Python’s standard subprocess module provides most of the capabilities you need to run external processes from Python, but the API is thoroughly misleading. It requires you to check documentation every time when you are trying to do really basic things related to creating external processes.
The subprocess.run extension was create to run processes in a polite way.
$ > pip install subprocess.run
To install the package.
>>> from subprocess import run
If installation went successful, import run from subprocess module.
>>> run('uname -v').stdout '#19-Ubuntu SMP Wed Oct 9 16:20:46 UTC 2013'
The standard output (successful command output) is available thought the stdout attribute.
>>> run('uname -v').status 0
You can access execution status through status attribute.
>>> run('rm not_existing_directory').stderr 'rm: cannot remove `not_existing_directory': No such file or directory'
If something went not so well, the error output is available thought the stderr attribute.
>>> run('ls -la', 'wc -l').stdout 14
If pipe is needed, just add more one after another. Example above is the same as ls -la | wc -l.
>>> run('ls -la', 'wc -l', 'wc -c').stdout 3
And more pipe.
>>> run('wc -c', data="test").stdout
And even more pipe. But this time, the call will take data from python script. This would be roughly something like echo test | wc -c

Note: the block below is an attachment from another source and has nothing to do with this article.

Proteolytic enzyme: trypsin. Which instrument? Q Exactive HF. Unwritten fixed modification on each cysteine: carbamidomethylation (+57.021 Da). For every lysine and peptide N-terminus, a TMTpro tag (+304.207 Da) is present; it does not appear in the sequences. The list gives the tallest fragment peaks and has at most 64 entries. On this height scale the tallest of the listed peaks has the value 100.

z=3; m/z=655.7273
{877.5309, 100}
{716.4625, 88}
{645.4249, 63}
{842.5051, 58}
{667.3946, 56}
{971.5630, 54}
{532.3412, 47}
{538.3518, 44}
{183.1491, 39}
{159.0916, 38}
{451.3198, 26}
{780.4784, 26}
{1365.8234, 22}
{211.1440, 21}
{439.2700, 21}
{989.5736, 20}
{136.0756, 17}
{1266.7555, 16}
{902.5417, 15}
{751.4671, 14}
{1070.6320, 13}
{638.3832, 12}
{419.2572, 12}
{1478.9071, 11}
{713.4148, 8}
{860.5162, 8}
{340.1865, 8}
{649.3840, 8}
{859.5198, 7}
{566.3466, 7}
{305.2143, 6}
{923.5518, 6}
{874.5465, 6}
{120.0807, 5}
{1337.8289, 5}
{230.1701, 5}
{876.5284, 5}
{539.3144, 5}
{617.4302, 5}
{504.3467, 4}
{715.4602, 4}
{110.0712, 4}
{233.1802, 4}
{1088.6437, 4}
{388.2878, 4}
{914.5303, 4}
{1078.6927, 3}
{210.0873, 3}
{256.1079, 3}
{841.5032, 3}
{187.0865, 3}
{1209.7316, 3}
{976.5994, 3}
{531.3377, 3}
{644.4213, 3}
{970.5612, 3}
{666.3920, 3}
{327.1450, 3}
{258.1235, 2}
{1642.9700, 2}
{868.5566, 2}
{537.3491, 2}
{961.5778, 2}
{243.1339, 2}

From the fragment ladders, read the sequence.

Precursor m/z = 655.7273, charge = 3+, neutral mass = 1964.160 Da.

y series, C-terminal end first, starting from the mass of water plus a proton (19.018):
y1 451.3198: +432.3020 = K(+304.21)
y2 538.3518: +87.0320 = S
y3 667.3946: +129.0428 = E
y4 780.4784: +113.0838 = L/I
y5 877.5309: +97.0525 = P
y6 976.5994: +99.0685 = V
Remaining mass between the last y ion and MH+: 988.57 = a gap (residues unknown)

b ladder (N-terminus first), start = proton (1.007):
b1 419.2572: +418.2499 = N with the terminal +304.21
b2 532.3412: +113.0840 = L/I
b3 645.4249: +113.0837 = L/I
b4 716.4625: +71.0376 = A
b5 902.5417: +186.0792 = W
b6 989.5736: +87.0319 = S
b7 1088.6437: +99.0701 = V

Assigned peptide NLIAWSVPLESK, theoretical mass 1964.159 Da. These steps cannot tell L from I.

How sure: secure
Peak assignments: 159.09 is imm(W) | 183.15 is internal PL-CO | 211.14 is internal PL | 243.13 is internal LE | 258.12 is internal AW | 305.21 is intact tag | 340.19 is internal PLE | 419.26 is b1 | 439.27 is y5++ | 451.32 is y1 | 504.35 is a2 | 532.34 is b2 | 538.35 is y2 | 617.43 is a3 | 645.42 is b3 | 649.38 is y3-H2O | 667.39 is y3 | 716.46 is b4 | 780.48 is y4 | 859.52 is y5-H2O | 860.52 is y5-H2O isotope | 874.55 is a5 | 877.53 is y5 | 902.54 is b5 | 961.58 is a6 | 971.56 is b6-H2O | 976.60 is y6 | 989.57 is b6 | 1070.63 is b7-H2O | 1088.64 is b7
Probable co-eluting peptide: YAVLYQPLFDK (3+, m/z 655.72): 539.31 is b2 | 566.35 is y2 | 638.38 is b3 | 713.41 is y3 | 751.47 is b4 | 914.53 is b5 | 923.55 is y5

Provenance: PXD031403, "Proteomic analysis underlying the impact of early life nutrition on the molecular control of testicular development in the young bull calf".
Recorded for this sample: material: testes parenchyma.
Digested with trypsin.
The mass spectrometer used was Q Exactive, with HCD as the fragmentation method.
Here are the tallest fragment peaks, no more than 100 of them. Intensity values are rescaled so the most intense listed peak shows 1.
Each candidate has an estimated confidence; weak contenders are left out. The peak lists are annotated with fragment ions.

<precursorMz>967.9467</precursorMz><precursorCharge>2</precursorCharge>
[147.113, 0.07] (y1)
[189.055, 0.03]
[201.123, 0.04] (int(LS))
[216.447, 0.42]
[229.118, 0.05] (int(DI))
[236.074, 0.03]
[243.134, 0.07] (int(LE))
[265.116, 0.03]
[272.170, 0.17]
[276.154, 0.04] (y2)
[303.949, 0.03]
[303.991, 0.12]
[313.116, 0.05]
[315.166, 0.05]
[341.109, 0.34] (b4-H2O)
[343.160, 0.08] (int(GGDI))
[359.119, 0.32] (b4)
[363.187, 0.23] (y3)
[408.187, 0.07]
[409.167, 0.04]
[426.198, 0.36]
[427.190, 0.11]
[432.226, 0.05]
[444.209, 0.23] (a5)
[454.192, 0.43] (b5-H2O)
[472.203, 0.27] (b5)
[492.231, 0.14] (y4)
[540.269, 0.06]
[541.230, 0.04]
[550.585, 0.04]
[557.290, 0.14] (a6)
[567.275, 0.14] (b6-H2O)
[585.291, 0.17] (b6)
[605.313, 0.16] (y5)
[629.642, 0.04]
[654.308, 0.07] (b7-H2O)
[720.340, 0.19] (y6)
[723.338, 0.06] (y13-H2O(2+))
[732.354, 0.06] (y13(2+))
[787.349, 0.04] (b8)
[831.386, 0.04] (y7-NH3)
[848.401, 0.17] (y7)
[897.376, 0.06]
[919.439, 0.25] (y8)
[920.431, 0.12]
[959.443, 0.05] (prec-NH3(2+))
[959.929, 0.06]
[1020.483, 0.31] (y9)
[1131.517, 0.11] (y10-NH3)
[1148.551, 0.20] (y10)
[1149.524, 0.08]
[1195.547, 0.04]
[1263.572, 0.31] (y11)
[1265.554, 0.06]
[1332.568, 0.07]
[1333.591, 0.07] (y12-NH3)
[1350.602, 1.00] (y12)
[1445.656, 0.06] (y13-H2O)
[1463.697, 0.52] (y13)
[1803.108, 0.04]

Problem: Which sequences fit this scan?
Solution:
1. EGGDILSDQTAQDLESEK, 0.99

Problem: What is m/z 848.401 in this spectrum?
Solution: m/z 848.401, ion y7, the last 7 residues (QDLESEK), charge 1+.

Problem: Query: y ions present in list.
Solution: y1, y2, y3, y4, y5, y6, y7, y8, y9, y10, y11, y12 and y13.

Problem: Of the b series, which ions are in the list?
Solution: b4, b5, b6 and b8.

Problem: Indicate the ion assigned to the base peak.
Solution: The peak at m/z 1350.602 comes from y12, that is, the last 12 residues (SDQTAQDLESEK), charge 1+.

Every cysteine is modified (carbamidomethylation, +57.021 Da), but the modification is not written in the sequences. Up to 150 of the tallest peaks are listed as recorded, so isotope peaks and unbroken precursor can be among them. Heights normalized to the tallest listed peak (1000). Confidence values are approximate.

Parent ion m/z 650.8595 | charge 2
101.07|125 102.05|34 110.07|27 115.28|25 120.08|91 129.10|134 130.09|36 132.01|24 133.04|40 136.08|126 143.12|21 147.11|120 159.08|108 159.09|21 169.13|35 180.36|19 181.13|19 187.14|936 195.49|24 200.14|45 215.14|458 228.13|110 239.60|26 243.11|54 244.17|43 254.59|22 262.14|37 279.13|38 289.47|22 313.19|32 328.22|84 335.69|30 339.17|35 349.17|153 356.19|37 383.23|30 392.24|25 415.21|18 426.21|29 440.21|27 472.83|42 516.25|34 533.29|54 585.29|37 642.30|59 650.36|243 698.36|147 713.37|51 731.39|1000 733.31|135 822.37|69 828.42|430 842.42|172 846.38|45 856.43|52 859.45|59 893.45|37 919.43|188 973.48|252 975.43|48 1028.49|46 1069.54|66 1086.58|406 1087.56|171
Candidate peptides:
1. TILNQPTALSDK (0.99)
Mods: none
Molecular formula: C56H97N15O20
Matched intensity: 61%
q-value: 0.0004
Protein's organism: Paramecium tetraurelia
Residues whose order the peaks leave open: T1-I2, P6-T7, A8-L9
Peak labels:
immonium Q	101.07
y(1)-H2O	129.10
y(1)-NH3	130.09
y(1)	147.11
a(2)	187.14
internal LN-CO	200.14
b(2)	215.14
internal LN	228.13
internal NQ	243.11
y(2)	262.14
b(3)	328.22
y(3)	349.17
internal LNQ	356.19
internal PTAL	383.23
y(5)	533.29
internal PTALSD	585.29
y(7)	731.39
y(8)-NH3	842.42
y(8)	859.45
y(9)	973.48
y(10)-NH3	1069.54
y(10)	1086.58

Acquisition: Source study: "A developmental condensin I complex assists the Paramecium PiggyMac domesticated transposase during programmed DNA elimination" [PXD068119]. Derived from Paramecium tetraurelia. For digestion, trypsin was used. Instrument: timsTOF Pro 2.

>>> run('ls -la').stdout.lines ['total 20', 'drwxrwxr-x 3 user user 4096 Dec 20 22:55 .', 'drwxrwxr-x 5 user user 4096 Dec 20 22:57 ..', 'drwxrwxr-x 2 user user 4096 Dec 20 22:37 dir', '-rw-rw-r-- 1 user user 0 Dec 20 22:52 file']
To help with output processing, both stdout and stderr outputs are equipped with lines attribute, it will help with slicing your output to a list of strings.
>>> run('ls -la').stdout.qlines [ ['total 20'] ['drwxrwxr-x', '3', 'user', 'user', '4096', 'Dec', '20', '22:55', '.'], ['drwxrwxr-x', '5', 'user', 'user', '4096', 'Dec', '20', '22:57', '..'], ['drwxrwxr-x', '2', 'user', 'user', '4096', 'Dec', '20', '22:37', 'dir'], ['-rw-rw-r--', '1', 'user', 'user', '0', 'Dec', '20', '22:52', 'file'] ]
And with qlines, to split lines to words.
>>> run('ls -la', 'wc -l', 'wc -c').chain
Will return list of executed calls. Then let’s do something that actually make sens
>>> [call.status for call in run('ls -la', 'wc -l', 'wc -c').chain] [0, 0, 0]
This will return list of statuses inside chain.
>>> [call.stdout for call in run('ls -la', 'wc -l', 'wc -c').chain] ['total 20\ndrwxrwxr-x 3 user user 4096 Dec 20 22:55 .\ndrwxrwxr-x 5 user user 4096 Dec 20 22:57 ..', '95', '2']
This will return list of stdouts for commands inside chain.
from subprocess import run run('grep something', data=run.stdin)
$ ps aux | python script.py
To read from shell pipe.
The codebase is less than 100 LOC, feel free to look at it and explain to me why I should/shouldn’t do things this way. Library seems to be pretty stable, feel free to use it as you want.
>>> python setup.py test